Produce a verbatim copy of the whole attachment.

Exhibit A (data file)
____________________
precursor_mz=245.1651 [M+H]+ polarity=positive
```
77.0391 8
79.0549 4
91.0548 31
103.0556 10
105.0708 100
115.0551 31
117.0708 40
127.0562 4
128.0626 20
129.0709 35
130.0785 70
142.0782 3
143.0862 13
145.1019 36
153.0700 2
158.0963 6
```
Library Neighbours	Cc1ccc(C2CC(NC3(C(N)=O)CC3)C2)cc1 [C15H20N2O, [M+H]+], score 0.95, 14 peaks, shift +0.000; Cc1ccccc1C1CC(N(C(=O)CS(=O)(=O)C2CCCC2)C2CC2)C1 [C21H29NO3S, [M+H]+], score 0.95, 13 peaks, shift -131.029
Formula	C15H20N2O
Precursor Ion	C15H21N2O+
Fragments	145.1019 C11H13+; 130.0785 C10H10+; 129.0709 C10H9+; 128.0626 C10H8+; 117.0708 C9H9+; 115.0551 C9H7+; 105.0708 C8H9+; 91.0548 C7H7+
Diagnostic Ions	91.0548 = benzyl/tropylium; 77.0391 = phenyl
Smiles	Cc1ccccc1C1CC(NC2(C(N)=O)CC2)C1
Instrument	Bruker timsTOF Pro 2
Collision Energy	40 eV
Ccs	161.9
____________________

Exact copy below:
precursor_mz=245.1651 [M+H]+ polarity=positive
```
77.0391 8
79.0549 4
91.0548 31
103.0556 10
105.0708 100
115.0551 31
117.0708 40
127.0562 4
128.0626 20
129.0709 35
130.0785 70
142.0782 3
143.0862 13
145.1019 36
153.0700 2
158.0963 6
```
Library Neighbours	Cc1ccc(C2CC(NC3(C(N)=O)CC3)C2)cc1 [C15H20N2O, [M+H]+], score 0.95, 14 peaks, shift +0.000; Cc1ccccc1C1CC(N(C(=O)CS(=O)(=O)C2CCCC2)C2CC2)C1 [C21H29NO3S, [M+H]+], score 0.95, 13 peaks, shift -131.029
Formula	C15H20N2O
Precursor Ion	C15H21N2O+
Fragments	145.1019 C11H13+; 130.0785 C10H10+; 129.0709 C10H9+; 128.0626 C10H8+; 117.0708 C9H9+; 115.0551 C9H7+; 105.0708 C8H9+; 91.0548 C7H7+
Diagnostic Ions	91.0548 = benzyl/tropylium; 77.0391 = phenyl
Smiles	Cc1ccccc1C1CC(NC2(C(N)=O)CC2)C1
Instrument	Bruker timsTOF Pro 2
Collision Energy	40 eV
Ccs	161.9